The Vancouver Canucks have yet to find the right fit for their second-line left wing.
Vancouver Canucks general manager Jim Benning has been looking for left-wing help for a while now. So far, his efforts did not come to fruition. Most recently, free agent Jiri Hudler was rumored to be signing with the Canucks, but ended up signing in Dallas instead. Dallas is also the place where the Canucks could find a different winger for their middle six: Valeri Nichushkin.
Nichushkin was drafted 10th overall by the Dallas Stars in 2013 and it is believed that he dropped a bit due to the “Russian factor”. Like Russian Canucks defenseman Nikita Tryamkin, Nichushkin let teams know he would only sign an NHL contract if he was guaranteed to play in the NHL. The Stars were fine with that, signed him to an entry-level deal right after the draft and Nichushkin played 79 games in the 2013-14 season.
His rookie season was definitely promising. At just 18 years old, Nichushkin recorded 14 goals and 34 points. From there, it could only go up, and Nichushkin would be an elite winger by 2016.
That didn’t happen.
In the 2014-15 campaign, Nichushkin missed all but eight games — and five in the AHL on a conditioning stint — after suffering a hip injury that eventually required surgery. Nichushkin did return late in the year, but he was never the same again.
So, in the 2015-16 season, the Russian recorded just nine goals and 29 points in 79 games — five fewer than in his rookie season.
Nichushkin is now a restricted free agent and can’t seem to agree to a new deal with the Stars. The issue is obvious:
- Nichushkin likely wants term and money like he never got injured and his production didn’t dip.
- In Russia, he could easily make that money and he never seemed opposed to playing in the KHL.
- The Stars see a young player who hasn’t proven he deserves a big contract, likely offering him little term with little money.
So what’s in it for the Canucks?
Well, Nichushkin is a big, speedy winger with great skill, a strong shot and good playmaking ability. He is an all-around offensive player who could definitely help the middle six.
But what would he cost?
The most comparable player on the Vancouver Canucks is likely Sven Baertschi. Unlike Nichushkin, Baertschi has just one year of NHL experience, but they have played a similar amount of games in the league. Baertschi is two years older than Nichushkin but also produced 28 points in 10 fewer games than Nichushkin last season.
Baertschi was an RFA this summer as well, and the Canucks were able to sign him to a very team-friendly deal — two years with a total value of $3.7 million. That deal was widely regarded a steal for the Canucks, so paying Nichushkin a tad more wouldn’t be terrible. The question is just how much more, and how they can acquire him in the first place.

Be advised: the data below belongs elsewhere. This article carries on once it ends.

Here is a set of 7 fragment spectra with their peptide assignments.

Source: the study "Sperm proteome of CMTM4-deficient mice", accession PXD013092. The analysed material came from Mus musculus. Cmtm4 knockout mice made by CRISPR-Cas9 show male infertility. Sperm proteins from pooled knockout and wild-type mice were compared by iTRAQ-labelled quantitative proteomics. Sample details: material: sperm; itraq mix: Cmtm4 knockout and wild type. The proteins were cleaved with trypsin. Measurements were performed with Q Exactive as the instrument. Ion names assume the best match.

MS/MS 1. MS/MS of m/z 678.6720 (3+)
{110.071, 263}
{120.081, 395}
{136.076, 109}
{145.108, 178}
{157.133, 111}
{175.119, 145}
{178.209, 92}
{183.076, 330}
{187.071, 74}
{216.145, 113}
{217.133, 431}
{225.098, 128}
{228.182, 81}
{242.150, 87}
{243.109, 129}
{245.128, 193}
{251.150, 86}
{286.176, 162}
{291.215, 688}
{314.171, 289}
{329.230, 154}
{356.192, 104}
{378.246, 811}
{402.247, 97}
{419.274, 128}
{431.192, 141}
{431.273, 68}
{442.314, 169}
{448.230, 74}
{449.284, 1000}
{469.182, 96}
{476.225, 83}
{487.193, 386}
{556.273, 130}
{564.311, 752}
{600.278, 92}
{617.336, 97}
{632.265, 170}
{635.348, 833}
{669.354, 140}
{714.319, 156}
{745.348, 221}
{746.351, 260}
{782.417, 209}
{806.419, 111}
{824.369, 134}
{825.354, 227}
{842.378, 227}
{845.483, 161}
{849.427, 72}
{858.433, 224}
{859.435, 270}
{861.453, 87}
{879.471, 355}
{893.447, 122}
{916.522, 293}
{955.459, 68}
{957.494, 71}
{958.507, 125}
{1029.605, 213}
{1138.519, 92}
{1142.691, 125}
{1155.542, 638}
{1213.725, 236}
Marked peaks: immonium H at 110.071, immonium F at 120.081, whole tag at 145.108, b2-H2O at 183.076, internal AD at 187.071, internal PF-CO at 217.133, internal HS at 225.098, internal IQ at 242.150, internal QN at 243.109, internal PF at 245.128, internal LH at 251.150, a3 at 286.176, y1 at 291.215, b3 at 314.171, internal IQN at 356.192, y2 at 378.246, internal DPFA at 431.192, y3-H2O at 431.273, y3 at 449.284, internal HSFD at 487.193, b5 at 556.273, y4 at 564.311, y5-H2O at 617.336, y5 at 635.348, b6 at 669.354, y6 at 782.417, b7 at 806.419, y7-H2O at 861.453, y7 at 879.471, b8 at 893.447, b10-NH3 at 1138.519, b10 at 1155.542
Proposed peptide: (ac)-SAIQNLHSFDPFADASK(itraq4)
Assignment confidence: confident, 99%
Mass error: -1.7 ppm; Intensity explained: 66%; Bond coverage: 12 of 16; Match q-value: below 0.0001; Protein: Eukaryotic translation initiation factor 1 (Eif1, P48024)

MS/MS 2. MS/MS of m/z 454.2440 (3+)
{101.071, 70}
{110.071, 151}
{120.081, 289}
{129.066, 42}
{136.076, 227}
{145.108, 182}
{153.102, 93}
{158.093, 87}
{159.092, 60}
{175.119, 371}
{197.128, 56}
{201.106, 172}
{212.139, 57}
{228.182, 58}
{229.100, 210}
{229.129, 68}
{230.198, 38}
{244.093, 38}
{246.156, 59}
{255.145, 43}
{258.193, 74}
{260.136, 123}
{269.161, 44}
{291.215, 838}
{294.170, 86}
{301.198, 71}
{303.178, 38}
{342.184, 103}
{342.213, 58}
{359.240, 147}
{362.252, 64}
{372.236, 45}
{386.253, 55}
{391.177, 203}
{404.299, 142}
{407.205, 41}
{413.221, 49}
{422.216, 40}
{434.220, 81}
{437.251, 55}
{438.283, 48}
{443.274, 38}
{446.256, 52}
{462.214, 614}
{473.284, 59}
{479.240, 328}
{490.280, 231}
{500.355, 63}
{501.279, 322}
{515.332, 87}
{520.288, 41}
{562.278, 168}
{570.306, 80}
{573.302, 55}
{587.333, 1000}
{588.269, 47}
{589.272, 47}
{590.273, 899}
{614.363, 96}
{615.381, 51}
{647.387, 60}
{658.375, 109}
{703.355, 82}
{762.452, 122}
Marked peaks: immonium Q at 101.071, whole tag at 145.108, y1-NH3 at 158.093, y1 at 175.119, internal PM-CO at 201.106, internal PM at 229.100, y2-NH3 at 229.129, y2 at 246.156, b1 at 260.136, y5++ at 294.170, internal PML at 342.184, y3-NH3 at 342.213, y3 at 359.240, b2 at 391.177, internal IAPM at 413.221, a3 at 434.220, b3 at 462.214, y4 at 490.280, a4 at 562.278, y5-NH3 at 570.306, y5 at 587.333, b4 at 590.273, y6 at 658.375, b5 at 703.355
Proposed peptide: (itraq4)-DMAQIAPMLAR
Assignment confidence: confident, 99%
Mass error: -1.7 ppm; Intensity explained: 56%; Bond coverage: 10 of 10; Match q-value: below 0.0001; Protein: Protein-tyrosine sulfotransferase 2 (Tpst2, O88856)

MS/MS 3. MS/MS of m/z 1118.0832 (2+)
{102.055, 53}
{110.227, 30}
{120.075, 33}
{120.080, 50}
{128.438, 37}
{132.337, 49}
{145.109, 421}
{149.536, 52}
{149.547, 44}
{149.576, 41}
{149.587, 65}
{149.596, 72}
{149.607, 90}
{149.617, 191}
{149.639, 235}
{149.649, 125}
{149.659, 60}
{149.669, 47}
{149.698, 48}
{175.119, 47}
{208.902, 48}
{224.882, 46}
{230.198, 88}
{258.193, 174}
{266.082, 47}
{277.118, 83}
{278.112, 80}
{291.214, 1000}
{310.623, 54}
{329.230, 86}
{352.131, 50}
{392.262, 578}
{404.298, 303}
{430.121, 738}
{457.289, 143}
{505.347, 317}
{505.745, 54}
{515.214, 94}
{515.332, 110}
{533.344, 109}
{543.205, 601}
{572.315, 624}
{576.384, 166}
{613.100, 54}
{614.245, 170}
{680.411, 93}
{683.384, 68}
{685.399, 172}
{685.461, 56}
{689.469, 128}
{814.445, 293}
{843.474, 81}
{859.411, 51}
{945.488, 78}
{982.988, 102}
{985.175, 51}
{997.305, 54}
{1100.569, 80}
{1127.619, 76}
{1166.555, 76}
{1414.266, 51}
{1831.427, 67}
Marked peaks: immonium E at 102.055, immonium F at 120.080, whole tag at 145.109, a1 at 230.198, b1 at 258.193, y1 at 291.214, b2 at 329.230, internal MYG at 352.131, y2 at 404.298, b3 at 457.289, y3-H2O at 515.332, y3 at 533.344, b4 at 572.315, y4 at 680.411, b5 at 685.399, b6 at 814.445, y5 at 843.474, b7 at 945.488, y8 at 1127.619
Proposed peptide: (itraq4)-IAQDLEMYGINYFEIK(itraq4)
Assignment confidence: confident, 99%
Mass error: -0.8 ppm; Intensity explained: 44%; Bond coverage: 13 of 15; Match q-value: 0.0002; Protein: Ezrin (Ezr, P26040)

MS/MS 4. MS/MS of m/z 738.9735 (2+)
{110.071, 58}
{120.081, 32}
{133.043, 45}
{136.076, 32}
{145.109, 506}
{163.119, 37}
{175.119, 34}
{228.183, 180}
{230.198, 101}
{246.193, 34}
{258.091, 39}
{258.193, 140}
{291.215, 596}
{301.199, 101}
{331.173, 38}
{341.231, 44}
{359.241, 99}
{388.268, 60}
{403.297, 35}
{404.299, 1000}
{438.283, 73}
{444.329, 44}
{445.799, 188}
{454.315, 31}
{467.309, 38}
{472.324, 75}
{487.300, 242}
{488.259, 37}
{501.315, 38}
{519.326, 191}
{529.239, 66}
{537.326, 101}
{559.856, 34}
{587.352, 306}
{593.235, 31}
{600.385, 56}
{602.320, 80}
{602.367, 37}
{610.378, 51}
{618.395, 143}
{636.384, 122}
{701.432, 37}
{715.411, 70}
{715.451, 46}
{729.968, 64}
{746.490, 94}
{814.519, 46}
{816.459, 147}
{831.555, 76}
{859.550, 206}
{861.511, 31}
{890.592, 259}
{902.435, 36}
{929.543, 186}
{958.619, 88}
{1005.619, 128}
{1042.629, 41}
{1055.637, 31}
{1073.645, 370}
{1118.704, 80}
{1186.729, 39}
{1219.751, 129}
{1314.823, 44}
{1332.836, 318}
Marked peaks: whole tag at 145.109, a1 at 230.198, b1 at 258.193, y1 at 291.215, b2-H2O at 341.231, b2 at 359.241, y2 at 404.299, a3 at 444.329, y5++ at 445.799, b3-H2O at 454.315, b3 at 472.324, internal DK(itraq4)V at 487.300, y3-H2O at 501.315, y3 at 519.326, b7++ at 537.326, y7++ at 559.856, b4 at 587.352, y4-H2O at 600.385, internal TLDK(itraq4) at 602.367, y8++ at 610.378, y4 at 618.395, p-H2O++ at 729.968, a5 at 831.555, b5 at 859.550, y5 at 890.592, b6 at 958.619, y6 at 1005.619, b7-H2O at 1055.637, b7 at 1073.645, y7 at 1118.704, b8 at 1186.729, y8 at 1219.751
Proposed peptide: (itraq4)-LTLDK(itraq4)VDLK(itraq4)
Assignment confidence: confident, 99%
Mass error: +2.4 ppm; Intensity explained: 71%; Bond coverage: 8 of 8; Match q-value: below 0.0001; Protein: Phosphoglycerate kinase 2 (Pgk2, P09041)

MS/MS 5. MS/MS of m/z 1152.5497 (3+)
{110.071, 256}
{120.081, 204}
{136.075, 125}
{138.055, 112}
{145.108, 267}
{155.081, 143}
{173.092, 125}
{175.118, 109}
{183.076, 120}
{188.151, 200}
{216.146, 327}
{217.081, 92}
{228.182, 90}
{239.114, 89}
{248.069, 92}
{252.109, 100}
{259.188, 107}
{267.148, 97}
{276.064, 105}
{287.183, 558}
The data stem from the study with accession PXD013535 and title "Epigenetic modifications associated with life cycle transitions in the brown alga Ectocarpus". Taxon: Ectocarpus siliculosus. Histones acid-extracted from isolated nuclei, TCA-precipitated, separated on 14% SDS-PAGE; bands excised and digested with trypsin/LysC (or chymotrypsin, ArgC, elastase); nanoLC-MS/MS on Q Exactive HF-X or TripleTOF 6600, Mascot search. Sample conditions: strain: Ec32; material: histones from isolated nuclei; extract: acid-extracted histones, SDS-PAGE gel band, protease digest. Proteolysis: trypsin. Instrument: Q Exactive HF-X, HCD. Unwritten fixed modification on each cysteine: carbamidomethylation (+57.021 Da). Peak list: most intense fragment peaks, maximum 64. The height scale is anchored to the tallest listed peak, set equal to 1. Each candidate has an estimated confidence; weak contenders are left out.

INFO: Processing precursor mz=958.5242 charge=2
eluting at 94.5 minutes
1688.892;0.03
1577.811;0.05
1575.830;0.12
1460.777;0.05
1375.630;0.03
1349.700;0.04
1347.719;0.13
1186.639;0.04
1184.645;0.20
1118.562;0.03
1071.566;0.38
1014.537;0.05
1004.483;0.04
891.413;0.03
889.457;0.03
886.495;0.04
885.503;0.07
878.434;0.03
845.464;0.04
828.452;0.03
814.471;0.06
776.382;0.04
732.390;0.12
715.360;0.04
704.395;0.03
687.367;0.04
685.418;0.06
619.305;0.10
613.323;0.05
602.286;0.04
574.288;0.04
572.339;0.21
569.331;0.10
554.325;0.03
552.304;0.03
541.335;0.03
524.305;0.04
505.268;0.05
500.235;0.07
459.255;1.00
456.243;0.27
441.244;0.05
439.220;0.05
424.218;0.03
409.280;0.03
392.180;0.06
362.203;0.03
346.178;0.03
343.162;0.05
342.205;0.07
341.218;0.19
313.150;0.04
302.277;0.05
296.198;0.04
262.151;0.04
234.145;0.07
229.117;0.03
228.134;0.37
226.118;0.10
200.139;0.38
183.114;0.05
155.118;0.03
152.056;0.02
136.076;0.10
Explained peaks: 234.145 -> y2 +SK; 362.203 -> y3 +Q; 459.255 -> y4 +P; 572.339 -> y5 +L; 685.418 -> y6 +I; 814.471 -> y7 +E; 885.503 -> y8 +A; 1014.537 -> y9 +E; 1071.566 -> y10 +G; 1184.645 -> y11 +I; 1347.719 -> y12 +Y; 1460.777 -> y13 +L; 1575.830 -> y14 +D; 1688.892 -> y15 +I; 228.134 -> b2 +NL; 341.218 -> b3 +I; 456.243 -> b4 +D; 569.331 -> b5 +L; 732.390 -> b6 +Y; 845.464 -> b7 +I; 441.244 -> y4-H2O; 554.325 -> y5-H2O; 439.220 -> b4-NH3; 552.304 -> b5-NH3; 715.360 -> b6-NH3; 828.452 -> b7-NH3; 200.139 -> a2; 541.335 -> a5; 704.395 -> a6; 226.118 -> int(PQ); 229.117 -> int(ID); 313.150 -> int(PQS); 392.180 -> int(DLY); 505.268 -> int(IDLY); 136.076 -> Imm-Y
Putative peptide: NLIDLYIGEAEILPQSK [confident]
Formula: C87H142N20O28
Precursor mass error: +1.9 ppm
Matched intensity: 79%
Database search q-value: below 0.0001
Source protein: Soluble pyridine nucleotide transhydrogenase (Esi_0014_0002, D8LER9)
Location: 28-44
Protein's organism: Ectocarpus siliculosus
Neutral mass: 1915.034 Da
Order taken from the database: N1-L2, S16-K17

The simplest option would be to send him an offer sheet. Vancouver has around $3.5 million in cap space, according to GeneralFanager.com, and could spend that (or part of it) on Nichushkin. Up to an annual average of $3,755,233, it would only cost a second-round pick, which would be a great price for a player like Nichushkin, even if he ended up being a career 30-point player.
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However, $3,755,233 is probably still little enough for the Stars to match — even though it’s not little at all — especially considering that a second-round pick is terrible compensation from the Stars’ point of view.
According to GeneralFanager.com, Dallas has roughly $4.6 million in cap space. So, to really hurt the Stars (or to actually get the player), the Canucks would probably have to spend more than that. But, a contract with an annual average of $5 million would be terrible overpayment and would cost a first and a third-round pick in addition.
So, Vancouver would probably have to try offering $3.5 million which might be too much to justify while being matched by the Stars. Offer sheets rarely happen and work out even less, and this is the reason why.
The alternative to an offer sheet is a trade. Obviously. If the Canucks wanted to acquire Nichushkin on a reasonable deal, this would be the way to go. But at what cost?
Despite Nichushkin’s recent struggles, he is still a former 10th-overall pick and blue-chip prospect. He is just 21 years old and already has two full NHL seasons under his belt — he will definitely have a good career in the league. So, it would probably cost a first-round draft pick and/or top prospect.
Acquiring Nichushkin for a top prospect wouldn’t quite be like trading Hunter Shinkaruk for Markus Granlund. But there probably aren’t many who would be willing to give up a Brock Boeser for Nichushkin anyway.
You see, a trade isn’t much easier than an offer sheet.
As long as Nichushkin is still unsigned, he is definitely a player the Canucks should consider. He is certainly the type of player Benning likes, and he has top-line potential. Therefore, he won’t be easy to acquire.
Perhaps the Canucks should indeed just throw an offer sheet his way and see where it goes. If he signs it and the Stars let him walk, that’s awesome. If he signs and the Stars match it, the Canucks screwed with a Conference rival which can be a good thing as well.
If Benning really wants to do something about the second-line left wing, this is his chance. Nichushkin seems to be the last free agent worth pursuing, but he might become unavailable within the next few weeks.